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A scientist named Roy Baumeister did a study where he had students fast for a time before they arrived at his lab. When they arrived, the entire lab smelled like freshly baked cookies. In front of them were a bowl of cookies and a bowl of radishes. One group was allowed to eat the cookies while the other one was only allowed to eat from the bowl of radishes.They were left alone in the room for awhile … and while none of the radish group cheated they stared longingly at the cookies. Some even touched and smelled them.

These students were then brought into a different room to work on a puzzle that could not be solved. They didn’t know the puzzle had no solution and thought it was an IQ test. The real test was on their perseverance. The researchers wanted to know how long they would try to solve the puzzle. The cookie eaters worked for an average of 20 minutes before quitting. The radish eaters, however, quit after an average of 8 minutes. A control group not involved in the cookie test also tried the puzzle for an average of 20 minutes.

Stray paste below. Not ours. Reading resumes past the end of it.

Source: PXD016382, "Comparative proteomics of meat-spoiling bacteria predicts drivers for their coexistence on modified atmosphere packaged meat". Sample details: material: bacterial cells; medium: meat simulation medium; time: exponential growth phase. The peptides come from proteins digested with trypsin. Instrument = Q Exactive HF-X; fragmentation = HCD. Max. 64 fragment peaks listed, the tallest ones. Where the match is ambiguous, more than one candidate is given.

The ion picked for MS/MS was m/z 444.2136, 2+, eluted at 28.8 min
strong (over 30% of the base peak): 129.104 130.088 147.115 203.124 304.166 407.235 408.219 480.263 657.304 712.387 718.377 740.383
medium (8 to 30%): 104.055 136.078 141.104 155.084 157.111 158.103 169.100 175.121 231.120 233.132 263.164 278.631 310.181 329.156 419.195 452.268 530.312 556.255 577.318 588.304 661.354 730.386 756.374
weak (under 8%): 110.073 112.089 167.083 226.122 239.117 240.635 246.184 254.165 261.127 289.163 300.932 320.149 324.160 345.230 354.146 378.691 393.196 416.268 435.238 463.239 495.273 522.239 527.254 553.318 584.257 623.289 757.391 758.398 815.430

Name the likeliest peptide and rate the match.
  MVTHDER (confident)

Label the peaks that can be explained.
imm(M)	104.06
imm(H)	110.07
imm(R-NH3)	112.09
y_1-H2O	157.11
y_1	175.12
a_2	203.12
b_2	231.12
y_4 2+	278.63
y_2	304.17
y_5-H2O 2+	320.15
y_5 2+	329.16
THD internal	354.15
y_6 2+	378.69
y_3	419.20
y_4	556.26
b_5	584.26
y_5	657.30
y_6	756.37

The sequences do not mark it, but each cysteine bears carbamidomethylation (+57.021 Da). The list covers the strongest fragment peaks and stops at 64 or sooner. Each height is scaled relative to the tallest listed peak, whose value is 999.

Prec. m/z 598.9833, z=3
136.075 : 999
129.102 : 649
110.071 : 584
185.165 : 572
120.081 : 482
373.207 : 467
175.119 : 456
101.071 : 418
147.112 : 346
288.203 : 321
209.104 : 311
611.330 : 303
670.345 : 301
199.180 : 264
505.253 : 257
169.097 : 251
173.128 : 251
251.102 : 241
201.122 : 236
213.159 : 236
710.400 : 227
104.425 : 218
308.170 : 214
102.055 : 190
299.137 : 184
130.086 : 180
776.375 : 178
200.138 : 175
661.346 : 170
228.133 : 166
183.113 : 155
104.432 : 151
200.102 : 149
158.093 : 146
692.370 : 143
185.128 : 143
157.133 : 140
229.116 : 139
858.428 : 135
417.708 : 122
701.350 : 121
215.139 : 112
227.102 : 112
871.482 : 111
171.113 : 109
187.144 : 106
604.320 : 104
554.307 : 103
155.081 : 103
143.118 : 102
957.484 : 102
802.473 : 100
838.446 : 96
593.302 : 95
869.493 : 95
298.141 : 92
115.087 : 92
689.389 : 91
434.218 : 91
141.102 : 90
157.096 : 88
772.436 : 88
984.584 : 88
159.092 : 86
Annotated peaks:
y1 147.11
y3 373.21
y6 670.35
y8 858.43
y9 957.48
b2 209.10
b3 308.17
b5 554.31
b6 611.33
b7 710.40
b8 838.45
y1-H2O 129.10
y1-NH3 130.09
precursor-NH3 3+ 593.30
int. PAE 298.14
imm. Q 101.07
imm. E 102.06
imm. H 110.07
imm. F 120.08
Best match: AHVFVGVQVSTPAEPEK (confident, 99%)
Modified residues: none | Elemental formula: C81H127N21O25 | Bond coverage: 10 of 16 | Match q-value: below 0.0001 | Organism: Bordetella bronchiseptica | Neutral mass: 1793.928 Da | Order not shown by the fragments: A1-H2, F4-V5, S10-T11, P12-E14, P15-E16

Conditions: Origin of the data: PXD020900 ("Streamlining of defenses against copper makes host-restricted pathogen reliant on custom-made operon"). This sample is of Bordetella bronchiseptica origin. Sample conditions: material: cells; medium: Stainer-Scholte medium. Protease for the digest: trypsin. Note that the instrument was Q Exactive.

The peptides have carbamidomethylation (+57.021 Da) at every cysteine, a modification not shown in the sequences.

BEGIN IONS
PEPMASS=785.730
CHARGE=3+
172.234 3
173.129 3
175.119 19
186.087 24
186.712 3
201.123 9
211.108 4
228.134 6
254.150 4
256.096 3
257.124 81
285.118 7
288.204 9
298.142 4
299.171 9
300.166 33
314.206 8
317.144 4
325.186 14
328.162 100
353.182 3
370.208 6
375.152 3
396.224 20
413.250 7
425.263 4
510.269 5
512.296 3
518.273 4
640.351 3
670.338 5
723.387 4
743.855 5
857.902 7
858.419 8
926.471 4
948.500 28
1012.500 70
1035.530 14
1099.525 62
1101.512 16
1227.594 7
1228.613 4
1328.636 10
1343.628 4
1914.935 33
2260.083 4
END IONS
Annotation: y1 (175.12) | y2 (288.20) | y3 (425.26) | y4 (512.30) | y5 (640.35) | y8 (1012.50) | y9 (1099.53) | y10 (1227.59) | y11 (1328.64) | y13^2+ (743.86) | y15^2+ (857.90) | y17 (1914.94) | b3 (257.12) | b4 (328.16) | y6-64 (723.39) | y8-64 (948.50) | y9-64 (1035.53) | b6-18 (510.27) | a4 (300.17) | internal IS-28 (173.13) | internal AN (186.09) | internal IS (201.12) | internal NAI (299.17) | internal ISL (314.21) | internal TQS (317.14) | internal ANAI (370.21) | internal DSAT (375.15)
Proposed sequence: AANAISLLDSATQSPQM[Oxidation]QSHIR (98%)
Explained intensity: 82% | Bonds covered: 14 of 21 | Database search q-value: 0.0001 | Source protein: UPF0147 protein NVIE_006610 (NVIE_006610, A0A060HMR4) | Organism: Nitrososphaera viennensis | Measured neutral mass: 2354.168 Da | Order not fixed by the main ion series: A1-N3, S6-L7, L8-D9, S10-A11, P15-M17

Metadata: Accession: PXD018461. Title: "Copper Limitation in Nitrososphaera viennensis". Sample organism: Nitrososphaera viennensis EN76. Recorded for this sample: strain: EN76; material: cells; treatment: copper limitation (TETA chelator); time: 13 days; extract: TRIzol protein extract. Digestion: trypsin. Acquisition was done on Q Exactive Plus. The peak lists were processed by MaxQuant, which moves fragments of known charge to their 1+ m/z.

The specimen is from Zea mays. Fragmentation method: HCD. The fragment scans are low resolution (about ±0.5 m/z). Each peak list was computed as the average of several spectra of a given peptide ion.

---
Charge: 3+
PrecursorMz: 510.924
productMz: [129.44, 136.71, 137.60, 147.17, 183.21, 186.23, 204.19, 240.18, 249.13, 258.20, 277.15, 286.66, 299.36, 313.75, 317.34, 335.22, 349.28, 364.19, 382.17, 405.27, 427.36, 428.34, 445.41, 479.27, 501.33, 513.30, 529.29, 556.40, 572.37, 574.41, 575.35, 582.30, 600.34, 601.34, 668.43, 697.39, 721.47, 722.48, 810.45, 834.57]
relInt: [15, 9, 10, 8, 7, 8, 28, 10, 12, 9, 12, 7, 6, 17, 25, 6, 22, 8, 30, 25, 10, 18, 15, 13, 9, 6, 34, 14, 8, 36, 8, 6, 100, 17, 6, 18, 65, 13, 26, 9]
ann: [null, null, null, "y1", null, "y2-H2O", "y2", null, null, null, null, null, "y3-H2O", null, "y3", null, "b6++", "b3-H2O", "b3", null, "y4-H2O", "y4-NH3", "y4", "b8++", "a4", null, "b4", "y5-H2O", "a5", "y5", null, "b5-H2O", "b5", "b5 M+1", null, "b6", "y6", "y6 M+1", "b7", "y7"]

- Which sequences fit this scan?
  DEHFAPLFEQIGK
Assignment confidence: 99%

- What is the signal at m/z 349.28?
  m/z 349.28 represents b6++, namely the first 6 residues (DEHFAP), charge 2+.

The conclusion – the radish eaters depleted their willpower reserves resisting the cookies, leaving little left to push through the puzzle.

Did you make a New Year’s resolution to drop 20, 30 or even 100lbs and become a happier person?

The above study proves that if you focus on one item so intensely to stay perfect you will lose the willpower to push through other changes and you may not even complete the obsession of your focus.  At the same time you may use up all your willpower and create new bad habits that you didn’t have before.

Making changes to improve you shouldn’t be about pain and suffering but about positive change that results in a happier life.  I’m not against making lists or goals as it will help keep you focused but choose small changes to create long lasting change.

If your goal is to become more physically fit, happier, or whatever it may be, you need to determine where you are on the learning curve and learn what else you need.  It took time for you to get into the position you are currently in and it will take time to get out.

So throw out that New Year’s resolution and pick a journey instead of an end point.  Get through the learning curve and when that is complete you will begin to see yourself accomplishing more than you ever thought you could.